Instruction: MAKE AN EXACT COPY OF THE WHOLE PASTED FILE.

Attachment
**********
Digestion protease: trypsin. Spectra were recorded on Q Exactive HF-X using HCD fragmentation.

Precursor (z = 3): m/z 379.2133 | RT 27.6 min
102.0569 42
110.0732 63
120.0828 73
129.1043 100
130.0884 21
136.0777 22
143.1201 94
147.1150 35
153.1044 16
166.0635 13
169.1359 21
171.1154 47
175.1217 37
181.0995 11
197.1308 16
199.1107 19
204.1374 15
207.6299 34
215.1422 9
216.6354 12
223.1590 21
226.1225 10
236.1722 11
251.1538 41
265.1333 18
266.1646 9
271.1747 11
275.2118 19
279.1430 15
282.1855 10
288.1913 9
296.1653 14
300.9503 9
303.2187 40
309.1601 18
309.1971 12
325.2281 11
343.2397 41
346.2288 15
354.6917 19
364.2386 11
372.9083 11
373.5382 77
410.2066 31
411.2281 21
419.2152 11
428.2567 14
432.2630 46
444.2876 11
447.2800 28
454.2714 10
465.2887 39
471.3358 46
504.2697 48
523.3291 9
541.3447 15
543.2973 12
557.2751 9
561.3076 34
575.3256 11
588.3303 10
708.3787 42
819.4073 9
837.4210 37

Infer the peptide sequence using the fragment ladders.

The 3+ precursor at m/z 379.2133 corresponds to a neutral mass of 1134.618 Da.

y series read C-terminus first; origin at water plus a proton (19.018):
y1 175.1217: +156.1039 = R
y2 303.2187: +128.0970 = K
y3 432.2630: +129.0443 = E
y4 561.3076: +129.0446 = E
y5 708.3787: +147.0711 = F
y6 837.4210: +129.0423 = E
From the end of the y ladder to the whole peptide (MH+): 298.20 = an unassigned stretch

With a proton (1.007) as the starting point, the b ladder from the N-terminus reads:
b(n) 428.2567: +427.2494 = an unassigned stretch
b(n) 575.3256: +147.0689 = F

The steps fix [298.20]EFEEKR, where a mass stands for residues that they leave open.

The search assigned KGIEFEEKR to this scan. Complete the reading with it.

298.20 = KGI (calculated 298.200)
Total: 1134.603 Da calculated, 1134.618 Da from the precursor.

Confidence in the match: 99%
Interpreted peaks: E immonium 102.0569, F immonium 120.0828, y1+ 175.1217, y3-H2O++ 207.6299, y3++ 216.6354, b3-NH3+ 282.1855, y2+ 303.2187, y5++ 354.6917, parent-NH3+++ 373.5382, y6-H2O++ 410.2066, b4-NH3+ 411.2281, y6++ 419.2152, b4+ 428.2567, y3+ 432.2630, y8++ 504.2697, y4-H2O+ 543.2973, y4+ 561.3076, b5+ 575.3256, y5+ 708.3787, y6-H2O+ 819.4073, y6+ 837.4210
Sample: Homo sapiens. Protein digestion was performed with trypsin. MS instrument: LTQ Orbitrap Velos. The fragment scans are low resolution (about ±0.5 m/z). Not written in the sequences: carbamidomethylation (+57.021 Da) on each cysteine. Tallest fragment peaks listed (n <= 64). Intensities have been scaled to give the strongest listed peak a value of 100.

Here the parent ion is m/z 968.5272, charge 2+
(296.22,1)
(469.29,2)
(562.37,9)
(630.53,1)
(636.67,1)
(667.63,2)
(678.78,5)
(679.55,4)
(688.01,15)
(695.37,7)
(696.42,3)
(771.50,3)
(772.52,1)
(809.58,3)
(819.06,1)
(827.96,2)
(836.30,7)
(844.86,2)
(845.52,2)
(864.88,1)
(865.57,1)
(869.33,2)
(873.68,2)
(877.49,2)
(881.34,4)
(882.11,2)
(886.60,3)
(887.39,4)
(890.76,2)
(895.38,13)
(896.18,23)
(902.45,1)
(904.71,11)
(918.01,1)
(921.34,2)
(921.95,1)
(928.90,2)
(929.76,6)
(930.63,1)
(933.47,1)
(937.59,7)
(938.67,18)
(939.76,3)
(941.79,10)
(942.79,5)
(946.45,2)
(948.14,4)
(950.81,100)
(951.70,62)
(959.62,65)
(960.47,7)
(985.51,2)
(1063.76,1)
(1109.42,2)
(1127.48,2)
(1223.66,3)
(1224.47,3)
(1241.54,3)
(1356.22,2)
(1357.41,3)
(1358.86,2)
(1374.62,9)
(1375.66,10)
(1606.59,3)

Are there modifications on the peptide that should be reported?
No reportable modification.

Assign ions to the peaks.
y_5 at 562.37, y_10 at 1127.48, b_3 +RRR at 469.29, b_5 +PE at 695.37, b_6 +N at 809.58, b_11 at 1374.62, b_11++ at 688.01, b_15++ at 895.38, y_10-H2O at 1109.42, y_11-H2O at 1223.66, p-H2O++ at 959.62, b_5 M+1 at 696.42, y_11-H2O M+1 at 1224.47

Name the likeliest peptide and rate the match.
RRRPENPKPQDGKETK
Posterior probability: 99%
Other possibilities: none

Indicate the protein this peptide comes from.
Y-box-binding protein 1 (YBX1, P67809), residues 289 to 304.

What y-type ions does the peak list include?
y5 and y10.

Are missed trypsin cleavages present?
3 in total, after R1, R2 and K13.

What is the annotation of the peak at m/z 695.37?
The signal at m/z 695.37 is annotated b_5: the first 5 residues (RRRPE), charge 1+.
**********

Digestion protease: trypsin. Spectra were recorded on Q Exactive HF-X using HCD fragmentation.

Precursor (z = 3): m/z 379.2133 | RT 27.6 min
102.0569 42
110.0732 63
120.0828 73
129.1043 100
130.0884 21
136.0777 22
143.1201 94
147.1150 35
153.1044 16
166.0635 13
169.1359 21
171.1154 47
175.1217 37
181.0995 11
197.1308 16
199.1107 19
204.1374 15
207.6299 34
215.1422 9
216.6354 12
223.1590 21
226.1225 10
236.1722 11
251.1538 41
265.1333 18
266.1646 9
271.1747 11
275.2118 19
279.1430 15
282.1855 10
288.1913 9
296.1653 14
300.9503 9
303.2187 40
309.1601 18
309.1971 12
325.2281 11
343.2397 41
346.2288 15
354.6917 19
364.2386 11
372.9083 11
373.5382 77
410.2066 31
411.2281 21
419.2152 11
428.2567 14
432.2630 46
444.2876 11
447.2800 28
454.2714 10
465.2887 39
471.3358 46
504.2697 48
523.3291 9
541.3447 15
543.2973 12
557.2751 9
561.3076 34
575.3256 11
588.3303 10
708.3787 42
819.4073 9
837.4210 37

Infer the peptide sequence using the fragment ladders.

The 3+ precursor at m/z 379.2133 corresponds to a neutral mass of 1134.618 Da.

y series read C-terminus first; origin at water plus a proton (19.018):
y1 175.1217: +156.1039 = R
y2 303.2187: +128.0970 = K
y3 432.2630: +129.0443 = E
y4 561.3076: +129.0446 = E
y5 708.3787: +147.0711 = F
y6 837.4210: +129.0423 = E
From the end of the y ladder to the whole peptide (MH+): 298.20 = an unassigned stretch

With a proton (1.007) as the starting point, the b ladder from the N-terminus reads:
b(n) 428.2567: +427.2494 = an unassigned stretch
b(n) 575.3256: +147.0689 = F

The steps fix [298.20]EFEEKR, where a mass stands for residues that they leave open.

The search assigned KGIEFEEKR to this scan. Complete the reading with it.

298.20 = KGI (calculated 298.200)
Total: 1134.603 Da calculated, 1134.618 Da from the precursor.

Confidence in the match: 99%
Interpreted peaks: E immonium 102.0569, F immonium 120.0828, y1+ 175.1217, y3-H2O++ 207.6299, y3++ 216.6354, b3-NH3+ 282.1855, y2+ 303.2187, y5++ 354.6917, parent-NH3+++ 373.5382, y6-H2O++ 410.2066, b4-NH3+ 411.2281, y6++ 419.2152, b4+ 428.2567, y3+ 432.2630, y8++ 504.2697, y4-H2O+ 543.2973, y4+ 561.3076, b5+ 575.3256, y5+ 708.3787, y6-H2O+ 819.4073, y6+ 837.4210
Sample: Homo sapiens. Protein digestion was performed with trypsin. MS instrument: LTQ Orbitrap Velos. The fragment scans are low resolution (about ±0.5 m/z). Not written in the sequences: carbamidomethylation (+57.021 Da) on each cysteine. Tallest fragment peaks listed (n <= 64). Intensities have been scaled to give the strongest listed peak a value of 100.

Here the parent ion is m/z 968.5272, charge 2+
(296.22,1)
(469.29,2)
(562.37,9)
(630.53,1)
(636.67,1)
(667.63,2)
(678.78,5)
(679.55,4)
(688.01,15)
(695.37,7)
(696.42,3)
(771.50,3)
(772.52,1)
(809.58,3)
(819.06,1)
(827.96,2)
(836.30,7)
(844.86,2)
(845.52,2)
(864.88,1)
(865.57,1)
(869.33,2)
(873.68,2)
(877.49,2)
(881.34,4)
(882.11,2)
(886.60,3)
(887.39,4)
(890.76,2)
(895.38,13)
(896.18,23)
(902.45,1)
(904.71,11)
(918.01,1)
(921.34,2)
(921.95,1)
(928.90,2)
(929.76,6)
(930.63,1)
(933.47,1)
(937.59,7)
(938.67,18)
(939.76,3)
(941.79,10)
(942.79,5)
(946.45,2)
(948.14,4)
(950.81,100)
(951.70,62)
(959.62,65)
(960.47,7)
(985.51,2)
(1063.76,1)
(1109.42,2)
(1127.48,2)
(1223.66,3)
(1224.47,3)
(1241.54,3)
(1356.22,2)
(1357.41,3)
(1358.86,2)
(1374.62,9)
(1375.66,10)
(1606.59,3)

Are there modifications on the peptide that should be reported?
No reportable modification.

Assign ions to the peaks.
y_5 at 562.37, y_10 at 1127.48, b_3 +RRR at 469.29, b_5 +PE at 695.37, b_6 +N at 809.58, b_11 at 1374.62, b_11++ at 688.01, b_15++ at 895.38, y_10-H2O at 1109.42, y_11-H2O at 1223.66, p-H2O++ at 959.62, b_5 M+1 at 696.42, y_11-H2O M+1 at 1224.47

Name the likeliest peptide and rate the match.
RRRPENPKPQDGKETK
Posterior probability: 99%
Other possibilities: none

Indicate the protein this peptide comes from.
Y-box-binding protein 1 (YBX1, P67809), residues 289 to 304.

What y-type ions does the peak list include?
y5 and y10.

Are missed trypsin cleavages present?
3 in total, after R1, R2 and K13.

What is the annotation of the peak at m/z 695.37?
The signal at m/z 695.37 is annotated b_5: the first 5 residues (RRRPE), charge 1+.